Animal Navigation: Magnetic Sense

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Contents

Animal Navigation: Magnetic Sense

The remarkable ability to navigate over long distances, associated with either migratory or homing behaviour is common to many animals. Examples are seen in a wide range of taxa including insects, birds, fish, crustacea and mammals. These innate behaviours make use of a range of sensory receptors (Box 1), allowing animals to respond to environmental stimuli and navigate across unfamiliar territories.

Migration is defined as the regular and intentional mass movement of animals from a breeding area to another area where they do not breed. Migratory movements are regulated by internal clocks in response to environmental cues. The Kūaka or Bar Tailed Godwit migrates 11,000 km annually from breeding grounds in the tundra of Alaska to the rich feeding grounds of the New Zealand tidal mud flats. As with many migratory journeys, adults leave the tundra in advance of the juveniles, providing clear evidence that this behaviour is innate and not learned. Homing is the ability of an animal to return to its nesting site after travelling beyond this site, usually to find food. While this is often across territories which are familiar, this is not always the case. The Toroa or Albatross exhibit homing behaviours, flying across vast areas of the southern oceans to feed, returning to their breeding grounds in New Zealand and the Sub‐Antarctic Islands. Bees similarly can return from distances up to 10 kilometres from their hives.

The Seminar Paper and Questions

Kuaka - Bar Tailed Godwit,  Miranda New Zealand © Jacquie Bay
The Animal Navigation: Magnetic Sense Seminar Paper is available in PDF form as is the Animal Navigation: Magnetic Sense Pre-Seminar Discussion Paper with questions for you & your class to explore and answer. After the seminar the Animal Navigation: Magnetic Sense Challenge Questions can  be discussed in class.


You can post your answers to the challenge questions on at the links below:

1. Using information from the seminar, explain how scientists believe animals detect magnetic fields and
outline the evidence that suggests that this ability is used in navigation. Answer this question here.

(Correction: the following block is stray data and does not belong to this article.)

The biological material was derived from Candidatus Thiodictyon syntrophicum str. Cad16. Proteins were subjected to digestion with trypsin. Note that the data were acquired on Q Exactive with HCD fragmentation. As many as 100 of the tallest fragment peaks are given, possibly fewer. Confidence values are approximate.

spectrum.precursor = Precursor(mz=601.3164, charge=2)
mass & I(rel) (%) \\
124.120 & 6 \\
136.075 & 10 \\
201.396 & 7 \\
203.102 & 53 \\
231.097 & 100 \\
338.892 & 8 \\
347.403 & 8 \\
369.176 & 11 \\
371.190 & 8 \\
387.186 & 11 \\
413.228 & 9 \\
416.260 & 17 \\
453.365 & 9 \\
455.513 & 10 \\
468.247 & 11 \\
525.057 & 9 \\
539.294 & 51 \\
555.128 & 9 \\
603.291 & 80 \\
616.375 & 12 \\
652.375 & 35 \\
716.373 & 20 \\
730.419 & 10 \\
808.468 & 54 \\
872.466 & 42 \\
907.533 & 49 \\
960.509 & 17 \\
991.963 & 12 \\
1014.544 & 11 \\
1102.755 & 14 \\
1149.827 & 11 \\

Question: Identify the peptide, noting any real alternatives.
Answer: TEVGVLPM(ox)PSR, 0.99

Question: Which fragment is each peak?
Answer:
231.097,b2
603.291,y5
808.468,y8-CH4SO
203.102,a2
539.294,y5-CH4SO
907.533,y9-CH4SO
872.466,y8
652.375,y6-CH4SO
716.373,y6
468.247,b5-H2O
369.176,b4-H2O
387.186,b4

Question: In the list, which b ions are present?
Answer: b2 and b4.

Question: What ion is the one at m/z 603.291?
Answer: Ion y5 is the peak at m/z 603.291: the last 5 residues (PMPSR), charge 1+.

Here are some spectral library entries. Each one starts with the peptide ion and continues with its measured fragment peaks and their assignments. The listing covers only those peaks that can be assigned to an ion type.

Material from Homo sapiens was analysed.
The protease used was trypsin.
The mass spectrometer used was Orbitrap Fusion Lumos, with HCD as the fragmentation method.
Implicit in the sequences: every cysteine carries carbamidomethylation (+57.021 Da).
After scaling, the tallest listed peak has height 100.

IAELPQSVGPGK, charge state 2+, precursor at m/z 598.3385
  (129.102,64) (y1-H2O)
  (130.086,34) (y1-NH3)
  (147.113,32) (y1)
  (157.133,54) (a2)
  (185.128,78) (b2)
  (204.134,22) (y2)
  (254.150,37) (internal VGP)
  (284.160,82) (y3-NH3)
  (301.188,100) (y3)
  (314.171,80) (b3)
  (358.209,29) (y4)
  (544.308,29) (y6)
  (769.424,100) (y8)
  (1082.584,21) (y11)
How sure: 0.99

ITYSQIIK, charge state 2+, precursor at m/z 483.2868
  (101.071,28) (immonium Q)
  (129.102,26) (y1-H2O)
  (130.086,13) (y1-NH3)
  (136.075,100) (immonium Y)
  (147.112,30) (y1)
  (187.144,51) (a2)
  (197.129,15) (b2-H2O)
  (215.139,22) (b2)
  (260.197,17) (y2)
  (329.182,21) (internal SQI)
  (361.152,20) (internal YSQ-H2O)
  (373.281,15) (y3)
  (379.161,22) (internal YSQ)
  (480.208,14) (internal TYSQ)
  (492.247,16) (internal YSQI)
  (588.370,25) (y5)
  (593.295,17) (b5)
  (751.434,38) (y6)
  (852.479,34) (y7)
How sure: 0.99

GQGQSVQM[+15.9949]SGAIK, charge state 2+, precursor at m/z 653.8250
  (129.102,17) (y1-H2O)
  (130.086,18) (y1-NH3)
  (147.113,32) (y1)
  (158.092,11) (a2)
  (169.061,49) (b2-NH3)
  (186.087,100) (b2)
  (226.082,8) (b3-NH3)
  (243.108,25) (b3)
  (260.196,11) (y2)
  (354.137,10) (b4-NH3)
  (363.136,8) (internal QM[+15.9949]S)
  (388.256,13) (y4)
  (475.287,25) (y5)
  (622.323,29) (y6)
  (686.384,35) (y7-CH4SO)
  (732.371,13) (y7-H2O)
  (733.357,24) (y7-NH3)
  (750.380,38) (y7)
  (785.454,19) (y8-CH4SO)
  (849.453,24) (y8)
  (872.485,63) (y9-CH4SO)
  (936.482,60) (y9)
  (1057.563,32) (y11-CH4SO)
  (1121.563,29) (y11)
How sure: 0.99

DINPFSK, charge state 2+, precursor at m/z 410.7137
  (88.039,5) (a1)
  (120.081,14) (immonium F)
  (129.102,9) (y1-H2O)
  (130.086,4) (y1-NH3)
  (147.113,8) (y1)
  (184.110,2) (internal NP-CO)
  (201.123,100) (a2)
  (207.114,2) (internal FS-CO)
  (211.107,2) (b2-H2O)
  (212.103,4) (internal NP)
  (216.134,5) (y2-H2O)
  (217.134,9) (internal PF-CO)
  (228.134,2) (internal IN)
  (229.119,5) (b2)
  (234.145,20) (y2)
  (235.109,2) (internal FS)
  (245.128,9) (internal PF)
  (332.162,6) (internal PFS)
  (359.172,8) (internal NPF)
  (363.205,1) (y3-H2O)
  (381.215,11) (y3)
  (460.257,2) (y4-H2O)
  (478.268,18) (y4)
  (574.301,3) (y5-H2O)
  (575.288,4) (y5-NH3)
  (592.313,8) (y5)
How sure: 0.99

2. Animal navigation involves both timing and orientation behaviours in response to environmental cues.
Discuss the relationship between timing and orientation in homing and migration behaviours. Answer this question here.
3. For an environmental cue to be of use to an animal in navigation, the cue must be:
- consistent,
- vary systematically in space to provide information about specific points on the Earth’s
surface,
- be stable over time
- provide enough accuracy to allow the animal to reach its specific goal destination.
Using named examples, discuss the adaptive advantage of the ability to use magnetic sense in comparison
to other environmental cues.Answer this question here.

You can view a copy of the seminar video to see an extended presentation of the content. For further study there are links to online resources and papers .

The Seminar Multimedia

To watch a recording of the seminar click here

To download a recording of the seminar click here

Links to your school programme

This seminar links to NCEA Level 3 Achievement Standards:

  • AS 90716 Describe animal behaviour and plant responses in relation to environmental factors

A list of objectives from your Year 13 programme that link into the seminar can be found in the Questions and Disucssion Handout.

About the Researchers and Presenters

Professor Michael Walker |   Jacquie Bay   

Useful Links 


Bird Migration Te Ara - The Encyclopedia of New Zealand

Miranda Shorebird Centre

Global Flyway Network

USGS Alaska Science Centre: Pacific Shorebird Migration Project

BBC Radio4 World on the Move Great Animal Migrations

Magnetic Field of the Earth - GNS New Zealand

Resources Written for High School and Undergraduate Students

Department of Conservation Migration Education Kit

Online Talks, Lectures and Webinars

Radio NZ Interview - Professor Michael Walker talking about his research

Ready Steady Learn bFM - Interview with Professor Walker

References

Kalmijn AJ, Blakemore RP (1978) The magnetic behavior of mud bacteria. In Animal Migration, Navigation and Homing. Edited by Schmidt- Koenig K, Keeton WT. Berlin: Springer-Verlag; 1978:354-355.
Kirschvink JL, Walker MM, Diebel CE. (2001) Magnetite-based magnetoreception. Curr Opin Neurobiol , 11:462-467.
Dennis TE, Rayner MJ, Walker MM (2007) Evidence that pigeons orient to geomagnetic intensity during homing Proc. R. Soc. B 274:(1614) 1153 - 1158
Schmidt-Koenig K, Walcott C (1978) Tracks of pigeons homing with frosted lenses. Anim Behav 26:480-486.
Schuler D, Frankel RB (1999) Bacterial magnetosomes: microbiology, biomineralization and biotechnological applications. App Microbiol Biotechnol 52:464-473.
Walcott C, Schmidt-Koenig K (1973) The effect on pigeon homing of anesthesia during displacement. The Auk, 90:281-286.
Walcott C (1978) Anomalies in the Earth’s Magnetic Field increase the scatter of pigeons’ vanishing bearings. In: Animal Migration, Navigation, and Homing. Edited by Schmidt-Koenig K, Keeton WT. Berlin: Springer Verlag; 1978: 143-151.
Walker MM, Diebel CE, Haugh CV, Pankhurst PM, Montgomery JC, Green, CR (1997) Structure and function of the vertebrate magnetic sense. Nature 390: 371-376
Walker MM. (1998) On a wing and a vector: a model for magnetic navigation by homing pigeons. J Theor Biol , 192:341-349.
Walker MM. (1999) Magnetic position determination by homing pigeons. J Theor Biol , 197:271-276.
Walker MM, Dennis TE, Kirschvink JL (2002) The magnetic sense and its use in long-distance navigation by animals Current Opinion in Neurobiology 12:735-744
Walker MM. (2008) A model for encoding of magnetic field intensity by magnetic-based magnoreceptor cells . J Theor Biol 250: 85-91